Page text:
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RBI governor’s resignation and appointment of Shaktikanta Das
The resignation of the RBI governor Urjit Patel this week, nine months prior to the end of his tenure, came as a surprise despite the ongoing differences between the RBI and the government. This is only the second time in history that an RBI governor has stepped down before the end of their term. The market opened lower on the news given the implications for the currency, interest rates and markets in general over the medium to long term.
The government moved swiftly to appoint Shaktikanta Das as the new governor. As economic affairs secretary from 2015 to 2017, Das has worked closely with the central bank. He is currently the government’s representative at G20 summits. We believe his appointment should help settle markets.
There is only limited scope for tinkering with interest rates, given that the inflation targeting framework is a mandate for the RBI. The central bank is also likely to continue its policy on bad loan recognition and the bankruptcy process. However, it might now take a more flexible approach in dealing with the liquidity situation and loans to small and medium enterprises (SME).
BJP’s loss in three state-level elections
The Modi-led Bharatiya Janata Party (BJP), lost three key state elections to the opposition Indian National Congress party. Although Modi’s party faced anti-incumbency in all three states, the election results indicate the revival of the Congress party and the increased potential for it to lead a coalition of anti-BJP parties. This also creates heightened uncertainty for markets ahead of the national elections in May 2019.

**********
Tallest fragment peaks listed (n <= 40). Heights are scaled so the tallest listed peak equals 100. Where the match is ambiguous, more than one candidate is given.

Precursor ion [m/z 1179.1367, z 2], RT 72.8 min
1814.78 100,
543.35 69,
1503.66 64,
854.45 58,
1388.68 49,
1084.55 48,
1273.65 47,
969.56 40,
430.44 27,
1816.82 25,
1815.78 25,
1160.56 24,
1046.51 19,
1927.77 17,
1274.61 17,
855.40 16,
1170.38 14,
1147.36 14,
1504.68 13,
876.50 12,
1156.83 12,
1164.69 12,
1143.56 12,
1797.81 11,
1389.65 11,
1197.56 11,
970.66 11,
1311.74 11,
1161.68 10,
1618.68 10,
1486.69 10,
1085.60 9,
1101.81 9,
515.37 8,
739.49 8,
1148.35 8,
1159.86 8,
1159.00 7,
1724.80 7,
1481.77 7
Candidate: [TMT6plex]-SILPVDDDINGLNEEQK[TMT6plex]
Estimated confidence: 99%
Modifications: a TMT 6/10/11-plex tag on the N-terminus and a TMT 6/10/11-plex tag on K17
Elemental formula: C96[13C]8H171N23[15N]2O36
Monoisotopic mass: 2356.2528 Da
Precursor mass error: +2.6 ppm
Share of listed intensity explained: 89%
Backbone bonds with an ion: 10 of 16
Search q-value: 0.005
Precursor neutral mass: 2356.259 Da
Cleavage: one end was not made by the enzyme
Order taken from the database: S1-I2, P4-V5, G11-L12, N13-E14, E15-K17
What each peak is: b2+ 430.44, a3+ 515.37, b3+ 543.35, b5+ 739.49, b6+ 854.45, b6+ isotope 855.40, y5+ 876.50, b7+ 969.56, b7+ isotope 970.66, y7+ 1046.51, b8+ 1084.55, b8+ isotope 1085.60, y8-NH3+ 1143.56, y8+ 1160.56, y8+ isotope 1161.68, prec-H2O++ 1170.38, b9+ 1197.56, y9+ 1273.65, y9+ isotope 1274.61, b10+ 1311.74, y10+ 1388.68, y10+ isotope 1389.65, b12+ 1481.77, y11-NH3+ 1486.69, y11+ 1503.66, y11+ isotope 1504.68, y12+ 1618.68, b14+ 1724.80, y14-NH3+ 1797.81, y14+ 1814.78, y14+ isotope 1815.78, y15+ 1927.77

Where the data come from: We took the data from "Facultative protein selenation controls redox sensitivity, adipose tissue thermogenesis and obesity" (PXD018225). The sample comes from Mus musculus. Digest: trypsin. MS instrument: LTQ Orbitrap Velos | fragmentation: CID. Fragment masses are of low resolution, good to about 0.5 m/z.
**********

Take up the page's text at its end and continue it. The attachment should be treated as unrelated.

For corporates, this uncertainty may lead to a further push-back in the private sector capex cycle. However, if we look beyond the near-term uncertainty, the situation looks more promising. Banks and private sector balance sheets have been cleaned up over the last five to six years and capacity utilization has been slowly inching up.
We believe the investment cycle should pick up irrespective of either a BJP or a Congress-led government following next year’s election. The worst-case scenario would be if a coalition of smaller parties (a third front) formed the next government, without a clear vision for the future. However, we do not expect this outcome.
The earnings cycle in India has been weak in recent years and a recovery in earnings has not yet materialised. Meanwhile, valuations have corrected to more reasonable levels. Markets could remain volatile in the near term, but India’s longer-term structural growth story remains intact. And we are unlikely to see a major shift in domestic policy direction under either a BJP or Congress-led government.